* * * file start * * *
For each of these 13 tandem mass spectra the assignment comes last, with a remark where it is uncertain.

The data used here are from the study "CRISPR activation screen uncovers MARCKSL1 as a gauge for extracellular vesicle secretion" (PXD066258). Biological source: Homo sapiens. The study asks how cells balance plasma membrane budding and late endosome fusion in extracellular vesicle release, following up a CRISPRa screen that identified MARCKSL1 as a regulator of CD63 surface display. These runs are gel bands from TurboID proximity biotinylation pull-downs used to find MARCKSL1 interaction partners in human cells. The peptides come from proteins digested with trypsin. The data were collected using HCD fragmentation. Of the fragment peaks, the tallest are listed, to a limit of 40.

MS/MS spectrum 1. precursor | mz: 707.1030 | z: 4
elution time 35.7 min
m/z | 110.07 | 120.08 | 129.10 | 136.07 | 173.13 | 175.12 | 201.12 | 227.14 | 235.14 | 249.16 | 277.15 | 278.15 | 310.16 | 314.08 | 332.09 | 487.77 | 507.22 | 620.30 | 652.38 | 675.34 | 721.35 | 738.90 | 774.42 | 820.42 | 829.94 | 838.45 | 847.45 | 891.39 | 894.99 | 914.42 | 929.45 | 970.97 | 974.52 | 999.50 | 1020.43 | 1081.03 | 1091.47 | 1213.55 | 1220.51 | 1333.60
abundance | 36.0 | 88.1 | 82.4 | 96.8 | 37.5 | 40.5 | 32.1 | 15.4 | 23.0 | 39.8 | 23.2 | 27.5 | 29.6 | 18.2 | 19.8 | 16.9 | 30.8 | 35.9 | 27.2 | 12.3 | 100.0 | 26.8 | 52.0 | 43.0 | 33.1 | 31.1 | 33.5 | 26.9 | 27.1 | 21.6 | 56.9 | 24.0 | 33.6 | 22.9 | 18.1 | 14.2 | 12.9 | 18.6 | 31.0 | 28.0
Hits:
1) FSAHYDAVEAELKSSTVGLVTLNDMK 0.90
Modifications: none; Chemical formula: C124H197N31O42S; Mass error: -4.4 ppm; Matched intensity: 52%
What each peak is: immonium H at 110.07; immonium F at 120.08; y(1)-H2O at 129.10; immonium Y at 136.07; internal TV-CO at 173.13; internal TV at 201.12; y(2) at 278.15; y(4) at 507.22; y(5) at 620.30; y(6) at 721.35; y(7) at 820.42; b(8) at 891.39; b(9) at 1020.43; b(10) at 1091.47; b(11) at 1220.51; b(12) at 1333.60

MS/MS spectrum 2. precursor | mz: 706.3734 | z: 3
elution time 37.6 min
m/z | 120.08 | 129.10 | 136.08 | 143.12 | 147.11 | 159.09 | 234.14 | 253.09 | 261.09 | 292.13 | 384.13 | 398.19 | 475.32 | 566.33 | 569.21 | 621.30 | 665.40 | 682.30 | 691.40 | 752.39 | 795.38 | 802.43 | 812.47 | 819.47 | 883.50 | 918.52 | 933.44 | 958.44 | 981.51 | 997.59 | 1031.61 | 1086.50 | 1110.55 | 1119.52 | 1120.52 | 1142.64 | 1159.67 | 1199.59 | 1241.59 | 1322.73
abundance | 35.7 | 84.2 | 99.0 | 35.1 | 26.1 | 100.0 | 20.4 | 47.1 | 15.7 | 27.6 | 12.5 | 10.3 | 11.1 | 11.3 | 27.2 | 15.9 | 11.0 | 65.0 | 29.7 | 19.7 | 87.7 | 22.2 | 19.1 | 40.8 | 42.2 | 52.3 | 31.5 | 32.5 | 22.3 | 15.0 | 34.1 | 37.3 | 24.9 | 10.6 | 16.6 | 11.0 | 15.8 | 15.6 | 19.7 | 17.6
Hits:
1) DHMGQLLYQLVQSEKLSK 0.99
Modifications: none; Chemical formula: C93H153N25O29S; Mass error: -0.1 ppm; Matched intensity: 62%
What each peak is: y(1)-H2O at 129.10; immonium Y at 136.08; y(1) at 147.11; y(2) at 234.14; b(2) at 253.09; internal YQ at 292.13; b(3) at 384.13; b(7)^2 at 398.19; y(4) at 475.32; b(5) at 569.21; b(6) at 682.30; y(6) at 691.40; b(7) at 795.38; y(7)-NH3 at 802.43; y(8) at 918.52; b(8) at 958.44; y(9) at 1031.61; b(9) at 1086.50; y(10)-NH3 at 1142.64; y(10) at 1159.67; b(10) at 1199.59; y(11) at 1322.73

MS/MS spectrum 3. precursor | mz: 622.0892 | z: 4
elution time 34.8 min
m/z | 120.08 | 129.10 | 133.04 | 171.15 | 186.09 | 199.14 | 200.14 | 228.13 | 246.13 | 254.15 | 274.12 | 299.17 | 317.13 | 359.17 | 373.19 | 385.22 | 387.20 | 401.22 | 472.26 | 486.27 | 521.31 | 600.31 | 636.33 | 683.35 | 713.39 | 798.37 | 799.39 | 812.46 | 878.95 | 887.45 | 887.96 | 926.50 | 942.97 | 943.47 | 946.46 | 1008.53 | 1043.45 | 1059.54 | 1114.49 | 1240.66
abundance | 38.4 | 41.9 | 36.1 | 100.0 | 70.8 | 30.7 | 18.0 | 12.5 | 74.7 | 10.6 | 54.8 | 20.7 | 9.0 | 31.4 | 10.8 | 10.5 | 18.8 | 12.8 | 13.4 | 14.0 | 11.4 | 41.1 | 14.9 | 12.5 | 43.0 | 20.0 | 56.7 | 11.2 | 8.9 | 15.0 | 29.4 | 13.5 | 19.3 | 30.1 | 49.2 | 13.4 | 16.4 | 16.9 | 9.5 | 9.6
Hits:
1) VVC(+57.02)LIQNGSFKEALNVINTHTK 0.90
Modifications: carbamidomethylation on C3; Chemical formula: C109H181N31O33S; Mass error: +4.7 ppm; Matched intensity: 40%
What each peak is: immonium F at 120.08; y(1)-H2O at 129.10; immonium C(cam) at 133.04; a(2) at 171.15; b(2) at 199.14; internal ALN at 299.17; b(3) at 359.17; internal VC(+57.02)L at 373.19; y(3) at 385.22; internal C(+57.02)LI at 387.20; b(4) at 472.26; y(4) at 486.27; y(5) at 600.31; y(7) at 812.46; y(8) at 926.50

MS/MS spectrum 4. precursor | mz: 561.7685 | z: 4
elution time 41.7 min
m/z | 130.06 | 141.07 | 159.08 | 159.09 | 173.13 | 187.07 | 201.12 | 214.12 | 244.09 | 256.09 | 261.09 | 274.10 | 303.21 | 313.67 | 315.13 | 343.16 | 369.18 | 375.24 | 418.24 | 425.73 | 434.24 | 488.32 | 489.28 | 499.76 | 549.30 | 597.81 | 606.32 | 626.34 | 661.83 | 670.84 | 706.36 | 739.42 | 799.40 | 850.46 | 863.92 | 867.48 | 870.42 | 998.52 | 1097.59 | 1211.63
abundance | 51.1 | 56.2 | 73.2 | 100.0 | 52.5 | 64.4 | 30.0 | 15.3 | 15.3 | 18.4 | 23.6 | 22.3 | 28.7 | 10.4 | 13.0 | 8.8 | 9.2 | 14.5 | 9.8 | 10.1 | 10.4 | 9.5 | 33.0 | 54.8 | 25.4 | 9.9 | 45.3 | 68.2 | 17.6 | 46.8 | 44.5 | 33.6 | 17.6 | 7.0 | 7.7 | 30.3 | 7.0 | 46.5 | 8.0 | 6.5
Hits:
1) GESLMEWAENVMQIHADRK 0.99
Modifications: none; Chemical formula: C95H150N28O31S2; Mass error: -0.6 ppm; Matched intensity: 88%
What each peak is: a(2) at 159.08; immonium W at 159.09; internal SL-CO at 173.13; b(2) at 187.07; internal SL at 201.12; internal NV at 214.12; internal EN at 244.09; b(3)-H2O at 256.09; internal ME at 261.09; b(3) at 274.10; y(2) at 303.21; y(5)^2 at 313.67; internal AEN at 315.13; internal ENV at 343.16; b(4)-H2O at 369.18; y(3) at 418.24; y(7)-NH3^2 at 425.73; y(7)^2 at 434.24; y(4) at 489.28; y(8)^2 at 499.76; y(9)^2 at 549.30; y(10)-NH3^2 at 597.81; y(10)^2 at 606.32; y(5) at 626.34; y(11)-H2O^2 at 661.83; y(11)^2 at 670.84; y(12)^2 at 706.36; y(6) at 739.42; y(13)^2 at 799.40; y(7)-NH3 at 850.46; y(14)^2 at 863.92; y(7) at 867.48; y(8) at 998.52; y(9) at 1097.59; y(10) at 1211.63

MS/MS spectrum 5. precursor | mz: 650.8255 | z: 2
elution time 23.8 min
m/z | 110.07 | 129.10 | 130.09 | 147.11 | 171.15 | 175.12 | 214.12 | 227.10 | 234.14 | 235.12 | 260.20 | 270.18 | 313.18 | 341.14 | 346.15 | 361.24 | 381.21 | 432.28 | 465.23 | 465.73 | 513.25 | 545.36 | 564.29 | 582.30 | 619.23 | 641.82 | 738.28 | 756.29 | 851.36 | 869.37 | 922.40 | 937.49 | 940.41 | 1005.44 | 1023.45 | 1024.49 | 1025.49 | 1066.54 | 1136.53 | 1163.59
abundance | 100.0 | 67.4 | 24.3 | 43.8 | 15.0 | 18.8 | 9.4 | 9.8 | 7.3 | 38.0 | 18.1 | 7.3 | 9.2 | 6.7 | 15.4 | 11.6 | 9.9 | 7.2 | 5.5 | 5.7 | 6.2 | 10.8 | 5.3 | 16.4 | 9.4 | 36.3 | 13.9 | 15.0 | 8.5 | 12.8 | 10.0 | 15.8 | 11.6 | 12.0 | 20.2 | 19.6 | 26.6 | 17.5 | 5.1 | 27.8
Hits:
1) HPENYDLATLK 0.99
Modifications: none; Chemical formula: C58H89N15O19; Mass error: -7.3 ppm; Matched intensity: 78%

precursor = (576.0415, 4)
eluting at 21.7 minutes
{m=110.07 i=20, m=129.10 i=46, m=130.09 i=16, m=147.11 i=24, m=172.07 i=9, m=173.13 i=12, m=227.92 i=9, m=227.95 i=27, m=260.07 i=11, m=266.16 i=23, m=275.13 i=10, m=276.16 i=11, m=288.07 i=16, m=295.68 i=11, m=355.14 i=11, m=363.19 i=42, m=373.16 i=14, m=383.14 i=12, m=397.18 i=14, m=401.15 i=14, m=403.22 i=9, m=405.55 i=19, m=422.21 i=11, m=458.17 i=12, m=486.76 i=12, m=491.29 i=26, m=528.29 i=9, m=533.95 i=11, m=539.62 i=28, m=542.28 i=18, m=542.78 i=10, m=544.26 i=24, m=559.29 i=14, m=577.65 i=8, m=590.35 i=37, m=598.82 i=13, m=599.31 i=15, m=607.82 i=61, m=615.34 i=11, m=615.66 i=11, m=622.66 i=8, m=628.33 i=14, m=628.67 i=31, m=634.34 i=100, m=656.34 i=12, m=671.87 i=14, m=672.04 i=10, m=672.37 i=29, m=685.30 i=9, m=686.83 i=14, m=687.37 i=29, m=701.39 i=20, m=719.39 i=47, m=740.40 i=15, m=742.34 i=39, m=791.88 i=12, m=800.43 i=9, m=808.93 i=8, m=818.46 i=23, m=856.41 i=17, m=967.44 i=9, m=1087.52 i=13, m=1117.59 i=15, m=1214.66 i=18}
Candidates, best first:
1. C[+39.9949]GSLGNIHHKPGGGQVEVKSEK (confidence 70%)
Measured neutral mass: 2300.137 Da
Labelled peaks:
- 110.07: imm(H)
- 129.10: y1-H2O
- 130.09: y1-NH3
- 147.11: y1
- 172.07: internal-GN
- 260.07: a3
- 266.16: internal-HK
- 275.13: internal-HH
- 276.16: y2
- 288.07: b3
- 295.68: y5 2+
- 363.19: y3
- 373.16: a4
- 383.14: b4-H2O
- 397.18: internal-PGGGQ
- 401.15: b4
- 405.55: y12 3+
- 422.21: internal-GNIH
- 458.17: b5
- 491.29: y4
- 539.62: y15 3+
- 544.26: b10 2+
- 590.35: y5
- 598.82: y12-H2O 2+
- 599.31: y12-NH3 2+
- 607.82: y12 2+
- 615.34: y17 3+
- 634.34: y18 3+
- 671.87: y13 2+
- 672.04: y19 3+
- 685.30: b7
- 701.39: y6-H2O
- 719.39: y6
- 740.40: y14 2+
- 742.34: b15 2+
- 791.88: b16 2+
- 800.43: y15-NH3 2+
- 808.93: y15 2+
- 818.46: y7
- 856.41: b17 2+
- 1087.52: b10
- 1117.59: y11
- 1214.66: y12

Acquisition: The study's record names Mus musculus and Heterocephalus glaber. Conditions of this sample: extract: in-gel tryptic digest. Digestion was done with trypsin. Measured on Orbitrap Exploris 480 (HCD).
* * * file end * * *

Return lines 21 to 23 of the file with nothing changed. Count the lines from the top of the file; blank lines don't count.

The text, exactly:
m/z | 120.08 | 129.10 | 133.04 | 171.15 | 186.09 | 199.14 | 200.14 | 228.13 | 246.13 | 254.15 | 274.12 | 299.17 | 317.13 | 359.17 | 373.19 | 385.22 | 387.20 | 401.22 | 472.26 | 486.27 | 521.31 | 600.31 | 636.33 | 683.35 | 713.39 | 798.37 | 799.39 | 812.46 | 878.95 | 887.45 | 887.96 | 926.50 | 942.97 | 943.47 | 946.46 | 1008.53 | 1043.45 | 1059.54 | 1114.49 | 1240.66
abundance | 38.4 | 41.9 | 36.1 | 100.0 | 70.8 | 30.7 | 18.0 | 12.5 | 74.7 | 10.6 | 54.8 | 20.7 | 9.0 | 31.4 | 10.8 | 10.5 | 18.8 | 12.8 | 13.4 | 14.0 | 11.4 | 41.1 | 14.9 | 12.5 | 43.0 | 20.0 | 56.7 | 11.2 | 8.9 | 15.0 | 29.4 | 13.5 | 19.3 | 30.1 | 49.2 | 13.4 | 16.4 | 16.9 | 9.5 | 9.6
Hits: